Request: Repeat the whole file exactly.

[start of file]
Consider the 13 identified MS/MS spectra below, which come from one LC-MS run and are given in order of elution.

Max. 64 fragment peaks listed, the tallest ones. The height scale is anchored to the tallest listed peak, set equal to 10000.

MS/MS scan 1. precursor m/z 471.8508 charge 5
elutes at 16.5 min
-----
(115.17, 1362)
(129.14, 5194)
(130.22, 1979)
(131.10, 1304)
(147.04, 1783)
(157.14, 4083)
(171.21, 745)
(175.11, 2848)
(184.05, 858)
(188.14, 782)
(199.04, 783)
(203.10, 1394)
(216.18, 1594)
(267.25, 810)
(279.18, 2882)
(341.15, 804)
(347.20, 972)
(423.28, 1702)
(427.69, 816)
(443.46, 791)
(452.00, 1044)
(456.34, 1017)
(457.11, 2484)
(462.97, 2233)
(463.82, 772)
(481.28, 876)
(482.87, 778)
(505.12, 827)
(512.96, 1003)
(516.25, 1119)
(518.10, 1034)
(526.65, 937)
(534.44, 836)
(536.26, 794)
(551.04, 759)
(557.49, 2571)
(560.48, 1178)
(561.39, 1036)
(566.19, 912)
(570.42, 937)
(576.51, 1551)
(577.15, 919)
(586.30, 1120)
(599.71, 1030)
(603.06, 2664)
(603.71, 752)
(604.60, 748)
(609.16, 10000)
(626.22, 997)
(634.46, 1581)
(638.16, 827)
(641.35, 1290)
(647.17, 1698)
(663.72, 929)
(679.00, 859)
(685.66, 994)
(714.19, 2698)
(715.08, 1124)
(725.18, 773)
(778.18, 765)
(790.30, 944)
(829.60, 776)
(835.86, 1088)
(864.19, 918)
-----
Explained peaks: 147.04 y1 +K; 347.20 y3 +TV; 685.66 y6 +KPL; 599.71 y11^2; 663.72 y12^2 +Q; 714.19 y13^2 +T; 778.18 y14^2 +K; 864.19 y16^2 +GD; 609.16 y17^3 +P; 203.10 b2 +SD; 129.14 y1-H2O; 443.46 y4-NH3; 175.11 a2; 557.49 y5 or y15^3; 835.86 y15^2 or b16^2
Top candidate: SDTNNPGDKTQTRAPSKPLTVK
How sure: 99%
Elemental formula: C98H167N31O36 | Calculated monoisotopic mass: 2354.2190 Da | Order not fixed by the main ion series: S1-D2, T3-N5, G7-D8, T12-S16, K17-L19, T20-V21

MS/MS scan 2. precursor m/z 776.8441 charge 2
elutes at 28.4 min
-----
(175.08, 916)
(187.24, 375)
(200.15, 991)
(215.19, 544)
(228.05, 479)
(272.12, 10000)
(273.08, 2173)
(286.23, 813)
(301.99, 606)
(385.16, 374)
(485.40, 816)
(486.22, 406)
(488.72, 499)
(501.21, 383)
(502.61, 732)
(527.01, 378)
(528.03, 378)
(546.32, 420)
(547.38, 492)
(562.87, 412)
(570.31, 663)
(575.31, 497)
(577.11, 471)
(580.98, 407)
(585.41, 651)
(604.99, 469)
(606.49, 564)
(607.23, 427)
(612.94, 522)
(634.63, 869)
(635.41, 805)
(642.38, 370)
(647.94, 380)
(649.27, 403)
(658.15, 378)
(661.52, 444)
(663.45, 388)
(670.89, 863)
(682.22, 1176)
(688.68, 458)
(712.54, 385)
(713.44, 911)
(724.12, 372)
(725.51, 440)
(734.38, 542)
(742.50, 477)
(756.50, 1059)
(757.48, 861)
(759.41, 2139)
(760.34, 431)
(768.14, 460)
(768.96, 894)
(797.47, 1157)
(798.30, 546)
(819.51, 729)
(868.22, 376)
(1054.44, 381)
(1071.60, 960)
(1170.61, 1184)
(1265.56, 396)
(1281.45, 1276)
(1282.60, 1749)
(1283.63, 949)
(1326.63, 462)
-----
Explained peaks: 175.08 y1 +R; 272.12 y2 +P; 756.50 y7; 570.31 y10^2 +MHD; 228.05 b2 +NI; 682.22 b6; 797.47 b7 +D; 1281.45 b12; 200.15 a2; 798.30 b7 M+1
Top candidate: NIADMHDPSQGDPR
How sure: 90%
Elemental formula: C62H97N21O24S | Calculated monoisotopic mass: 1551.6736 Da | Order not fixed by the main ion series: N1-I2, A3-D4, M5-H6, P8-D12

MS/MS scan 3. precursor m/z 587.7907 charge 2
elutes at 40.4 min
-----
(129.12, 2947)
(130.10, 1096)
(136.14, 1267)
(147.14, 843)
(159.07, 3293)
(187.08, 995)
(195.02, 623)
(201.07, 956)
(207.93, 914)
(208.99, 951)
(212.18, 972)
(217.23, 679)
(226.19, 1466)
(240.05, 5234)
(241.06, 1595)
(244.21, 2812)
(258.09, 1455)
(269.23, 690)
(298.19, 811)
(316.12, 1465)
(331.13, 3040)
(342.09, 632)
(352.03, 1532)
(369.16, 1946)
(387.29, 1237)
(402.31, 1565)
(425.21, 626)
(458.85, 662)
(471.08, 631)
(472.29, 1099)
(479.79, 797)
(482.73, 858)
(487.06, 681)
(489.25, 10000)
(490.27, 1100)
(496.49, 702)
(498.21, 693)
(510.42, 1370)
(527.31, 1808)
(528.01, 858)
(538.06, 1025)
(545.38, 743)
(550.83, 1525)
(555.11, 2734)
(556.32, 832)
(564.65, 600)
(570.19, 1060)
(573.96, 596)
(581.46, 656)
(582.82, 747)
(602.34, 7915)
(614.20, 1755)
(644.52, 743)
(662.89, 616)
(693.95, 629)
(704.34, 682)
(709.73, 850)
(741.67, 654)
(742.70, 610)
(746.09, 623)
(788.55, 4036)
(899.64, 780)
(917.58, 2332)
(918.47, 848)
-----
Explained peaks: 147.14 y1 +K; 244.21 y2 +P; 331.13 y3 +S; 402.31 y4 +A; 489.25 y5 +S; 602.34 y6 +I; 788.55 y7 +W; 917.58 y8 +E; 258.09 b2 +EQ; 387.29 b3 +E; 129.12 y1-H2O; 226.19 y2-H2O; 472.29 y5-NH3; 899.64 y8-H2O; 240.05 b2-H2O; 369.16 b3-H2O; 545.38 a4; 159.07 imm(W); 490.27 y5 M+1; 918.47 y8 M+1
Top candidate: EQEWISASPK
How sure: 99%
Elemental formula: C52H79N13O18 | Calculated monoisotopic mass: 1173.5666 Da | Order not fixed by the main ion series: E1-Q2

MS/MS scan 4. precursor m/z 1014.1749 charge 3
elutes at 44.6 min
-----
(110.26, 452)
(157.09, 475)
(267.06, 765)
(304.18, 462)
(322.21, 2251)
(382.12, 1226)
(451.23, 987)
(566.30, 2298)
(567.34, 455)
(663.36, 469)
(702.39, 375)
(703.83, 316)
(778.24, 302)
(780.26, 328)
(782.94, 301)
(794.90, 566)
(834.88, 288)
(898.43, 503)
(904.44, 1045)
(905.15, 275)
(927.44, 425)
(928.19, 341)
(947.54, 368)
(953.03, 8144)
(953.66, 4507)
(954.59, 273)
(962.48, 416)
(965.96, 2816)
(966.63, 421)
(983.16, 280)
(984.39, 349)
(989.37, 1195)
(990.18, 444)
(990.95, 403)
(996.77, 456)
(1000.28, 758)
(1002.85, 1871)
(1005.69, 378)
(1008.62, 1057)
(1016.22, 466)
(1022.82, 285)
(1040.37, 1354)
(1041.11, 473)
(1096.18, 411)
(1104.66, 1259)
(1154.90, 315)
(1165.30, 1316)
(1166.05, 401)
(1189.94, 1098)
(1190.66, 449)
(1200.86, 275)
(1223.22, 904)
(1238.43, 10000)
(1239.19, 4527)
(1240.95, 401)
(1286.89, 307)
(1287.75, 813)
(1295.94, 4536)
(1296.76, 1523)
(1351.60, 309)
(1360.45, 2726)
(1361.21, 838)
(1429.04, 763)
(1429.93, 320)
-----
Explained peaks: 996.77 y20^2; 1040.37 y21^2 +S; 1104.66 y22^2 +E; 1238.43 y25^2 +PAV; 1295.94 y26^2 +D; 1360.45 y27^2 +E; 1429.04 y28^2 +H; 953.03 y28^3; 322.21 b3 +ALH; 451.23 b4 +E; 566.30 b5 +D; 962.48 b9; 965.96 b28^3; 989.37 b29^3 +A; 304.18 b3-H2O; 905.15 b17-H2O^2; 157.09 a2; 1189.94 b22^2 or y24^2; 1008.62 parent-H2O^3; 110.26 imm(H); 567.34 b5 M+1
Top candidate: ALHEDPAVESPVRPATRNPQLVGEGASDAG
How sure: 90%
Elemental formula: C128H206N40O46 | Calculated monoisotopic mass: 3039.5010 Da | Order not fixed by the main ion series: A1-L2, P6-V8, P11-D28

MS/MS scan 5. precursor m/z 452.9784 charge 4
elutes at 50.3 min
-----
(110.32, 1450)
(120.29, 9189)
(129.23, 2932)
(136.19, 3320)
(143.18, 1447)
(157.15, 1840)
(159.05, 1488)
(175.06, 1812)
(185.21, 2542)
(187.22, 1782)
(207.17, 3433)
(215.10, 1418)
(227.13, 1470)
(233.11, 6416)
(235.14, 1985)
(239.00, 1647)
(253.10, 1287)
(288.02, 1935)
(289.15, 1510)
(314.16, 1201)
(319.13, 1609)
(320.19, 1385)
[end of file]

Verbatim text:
Consider the 13 identified MS/MS spectra below, which come from one LC-MS run and are given in order of elution.

Max. 64 fragment peaks listed, the tallest ones. The height scale is anchored to the tallest listed peak, set equal to 10000.

MS/MS scan 1. precursor m/z 471.8508 charge 5
elutes at 16.5 min
-----
(115.17, 1362)
(129.14, 5194)
(130.22, 1979)
(131.10, 1304)
(147.04, 1783)
(157.14, 4083)
(171.21, 745)
(175.11, 2848)
(184.05, 858)
(188.14, 782)
(199.04, 783)
(203.10, 1394)
(216.18, 1594)
(267.25, 810)
(279.18, 2882)
(341.15, 804)
(347.20, 972)
(423.28, 1702)
(427.69, 816)
(443.46, 791)
(452.00, 1044)
(456.34, 1017)
(457.11, 2484)
(462.97, 2233)
(463.82, 772)
(481.28, 876)
(482.87, 778)
(505.12, 827)
(512.96, 1003)
(516.25, 1119)
(518.10, 1034)
(526.65, 937)
(534.44, 836)
(536.26, 794)
(551.04, 759)
(557.49, 2571)
(560.48, 1178)
(561.39, 1036)
(566.19, 912)
(570.42, 937)
(576.51, 1551)
(577.15, 919)
(586.30, 1120)
(599.71, 1030)
(603.06, 2664)
(603.71, 752)
(604.60, 748)
(609.16, 10000)
(626.22, 997)
(634.46, 1581)
(638.16, 827)
(641.35, 1290)
(647.17, 1698)
(663.72, 929)
(679.00, 859)
(685.66, 994)
(714.19, 2698)
(715.08, 1124)
(725.18, 773)
(778.18, 765)
(790.30, 944)
(829.60, 776)
(835.86, 1088)
(864.19, 918)
-----
Explained peaks: 147.04 y1 +K; 347.20 y3 +TV; 685.66 y6 +KPL; 599.71 y11^2; 663.72 y12^2 +Q; 714.19 y13^2 +T; 778.18 y14^2 +K; 864.19 y16^2 +GD; 609.16 y17^3 +P; 203.10 b2 +SD; 129.14 y1-H2O; 443.46 y4-NH3; 175.11 a2; 557.49 y5 or y15^3; 835.86 y15^2 or b16^2
Top candidate: SDTNNPGDKTQTRAPSKPLTVK
How sure: 99%
Elemental formula: C98H167N31O36 | Calculated monoisotopic mass: 2354.2190 Da | Order not fixed by the main ion series: S1-D2, T3-N5, G7-D8, T12-S16, K17-L19, T20-V21

MS/MS scan 2. precursor m/z 776.8441 charge 2
elutes at 28.4 min
-----
(175.08, 916)
(187.24, 375)
(200.15, 991)
(215.19, 544)
(228.05, 479)
(272.12, 10000)
(273.08, 2173)
(286.23, 813)
(301.99, 606)
(385.16, 374)
(485.40, 816)
(486.22, 406)
(488.72, 499)
(501.21, 383)
(502.61, 732)
(527.01, 378)
(528.03, 378)
(546.32, 420)
(547.38, 492)
(562.87, 412)
(570.31, 663)
(575.31, 497)
(577.11, 471)
(580.98, 407)
(585.41, 651)
(604.99, 469)
(606.49, 564)
(607.23, 427)
(612.94, 522)
(634.63, 869)
(635.41, 805)
(642.38, 370)
(647.94, 380)
(649.27, 403)
(658.15, 378)
(661.52, 444)
(663.45, 388)
(670.89, 863)
(682.22, 1176)
(688.68, 458)
(712.54, 385)
(713.44, 911)
(724.12, 372)
(725.51, 440)
(734.38, 542)
(742.50, 477)
(756.50, 1059)
(757.48, 861)
(759.41, 2139)
(760.34, 431)
(768.14, 460)
(768.96, 894)
(797.47, 1157)
(798.30, 546)
(819.51, 729)
(868.22, 376)
(1054.44, 381)
(1071.60, 960)
(1170.61, 1184)
(1265.56, 396)
(1281.45, 1276)
(1282.60, 1749)
(1283.63, 949)
(1326.63, 462)
-----
Explained peaks: 175.08 y1 +R; 272.12 y2 +P; 756.50 y7; 570.31 y10^2 +MHD; 228.05 b2 +NI; 682.22 b6; 797.47 b7 +D; 1281.45 b12; 200.15 a2; 798.30 b7 M+1
Top candidate: NIADMHDPSQGDPR
How sure: 90%
Elemental formula: C62H97N21O24S | Calculated monoisotopic mass: 1551.6736 Da | Order not fixed by the main ion series: N1-I2, A3-D4, M5-H6, P8-D12

MS/MS scan 3. precursor m/z 587.7907 charge 2
elutes at 40.4 min
-----
(129.12, 2947)
(130.10, 1096)
(136.14, 1267)
(147.14, 843)
(159.07, 3293)
(187.08, 995)
(195.02, 623)
(201.07, 956)
(207.93, 914)
(208.99, 951)
(212.18, 972)
(217.23, 679)
(226.19, 1466)
(240.05, 5234)
(241.06, 1595)
(244.21, 2812)
(258.09, 1455)
(269.23, 690)
(298.19, 811)
(316.12, 1465)
(331.13, 3040)
(342.09, 632)
(352.03, 1532)
(369.16, 1946)
(387.29, 1237)
(402.31, 1565)
(425.21, 626)
(458.85, 662)
(471.08, 631)
(472.29, 1099)
(479.79, 797)
(482.73, 858)
(487.06, 681)
(489.25, 10000)
(490.27, 1100)
(496.49, 702)
(498.21, 693)
(510.42, 1370)
(527.31, 1808)
(528.01, 858)
(538.06, 1025)
(545.38, 743)
(550.83, 1525)
(555.11, 2734)
(556.32, 832)
(564.65, 600)
(570.19, 1060)
(573.96, 596)
(581.46, 656)
(582.82, 747)
(602.34, 7915)
(614.20, 1755)
(644.52, 743)
(662.89, 616)
(693.95, 629)
(704.34, 682)
(709.73, 850)
(741.67, 654)
(742.70, 610)
(746.09, 623)
(788.55, 4036)
(899.64, 780)
(917.58, 2332)
(918.47, 848)
-----
Explained peaks: 147.14 y1 +K; 244.21 y2 +P; 331.13 y3 +S; 402.31 y4 +A; 489.25 y5 +S; 602.34 y6 +I; 788.55 y7 +W; 917.58 y8 +E; 258.09 b2 +EQ; 387.29 b3 +E; 129.12 y1-H2O; 226.19 y2-H2O; 472.29 y5-NH3; 899.64 y8-H2O; 240.05 b2-H2O; 369.16 b3-H2O; 545.38 a4; 159.07 imm(W); 490.27 y5 M+1; 918.47 y8 M+1
Top candidate: EQEWISASPK
How sure: 99%
Elemental formula: C52H79N13O18 | Calculated monoisotopic mass: 1173.5666 Da | Order not fixed by the main ion series: E1-Q2

MS/MS scan 4. precursor m/z 1014.1749 charge 3
elutes at 44.6 min
-----
(110.26, 452)
(157.09, 475)
(267.06, 765)
(304.18, 462)
(322.21, 2251)
(382.12, 1226)
(451.23, 987)
(566.30, 2298)
(567.34, 455)
(663.36, 469)
(702.39, 375)
(703.83, 316)
(778.24, 302)
(780.26, 328)
(782.94, 301)
(794.90, 566)
(834.88, 288)
(898.43, 503)
(904.44, 1045)
(905.15, 275)
(927.44, 425)
(928.19, 341)
(947.54, 368)
(953.03, 8144)
(953.66, 4507)
(954.59, 273)
(962.48, 416)
(965.96, 2816)
(966.63, 421)
(983.16, 280)
(984.39, 349)
(989.37, 1195)
(990.18, 444)
(990.95, 403)
(996.77, 456)
(1000.28, 758)
(1002.85, 1871)
(1005.69, 378)
(1008.62, 1057)
(1016.22, 466)
(1022.82, 285)
(1040.37, 1354)
(1041.11, 473)
(1096.18, 411)
(1104.66, 1259)
(1154.90, 315)
(1165.30, 1316)
(1166.05, 401)
(1189.94, 1098)
(1190.66, 449)
(1200.86, 275)
(1223.22, 904)
(1238.43, 10000)
(1239.19, 4527)
(1240.95, 401)
(1286.89, 307)
(1287.75, 813)
(1295.94, 4536)
(1296.76, 1523)
(1351.60, 309)
(1360.45, 2726)
(1361.21, 838)
(1429.04, 763)
(1429.93, 320)
-----
Explained peaks: 996.77 y20^2; 1040.37 y21^2 +S; 1104.66 y22^2 +E; 1238.43 y25^2 +PAV; 1295.94 y26^2 +D; 1360.45 y27^2 +E; 1429.04 y28^2 +H; 953.03 y28^3; 322.21 b3 +ALH; 451.23 b4 +E; 566.30 b5 +D; 962.48 b9; 965.96 b28^3; 989.37 b29^3 +A; 304.18 b3-H2O; 905.15 b17-H2O^2; 157.09 a2; 1189.94 b22^2 or y24^2; 1008.62 parent-H2O^3; 110.26 imm(H); 567.34 b5 M+1
Top candidate: ALHEDPAVESPVRPATRNPQLVGEGASDAG
How sure: 90%
Elemental formula: C128H206N40O46 | Calculated monoisotopic mass: 3039.5010 Da | Order not fixed by the main ion series: A1-L2, P6-V8, P11-D28

MS/MS scan 5. precursor m/z 452.9784 charge 4
elutes at 50.3 min
-----
(110.32, 1450)
(120.29, 9189)
(129.23, 2932)
(136.19, 3320)
(143.18, 1447)
(157.15, 1840)
(159.05, 1488)
(175.06, 1812)
(185.21, 2542)
(187.22, 1782)
(207.17, 3433)
(215.10, 1418)
(227.13, 1470)
(233.11, 6416)
(235.14, 1985)
(239.00, 1647)
(253.10, 1287)
(288.02, 1935)
(289.15, 1510)
(314.16, 1201)
(319.13, 1609)
(320.19, 1385)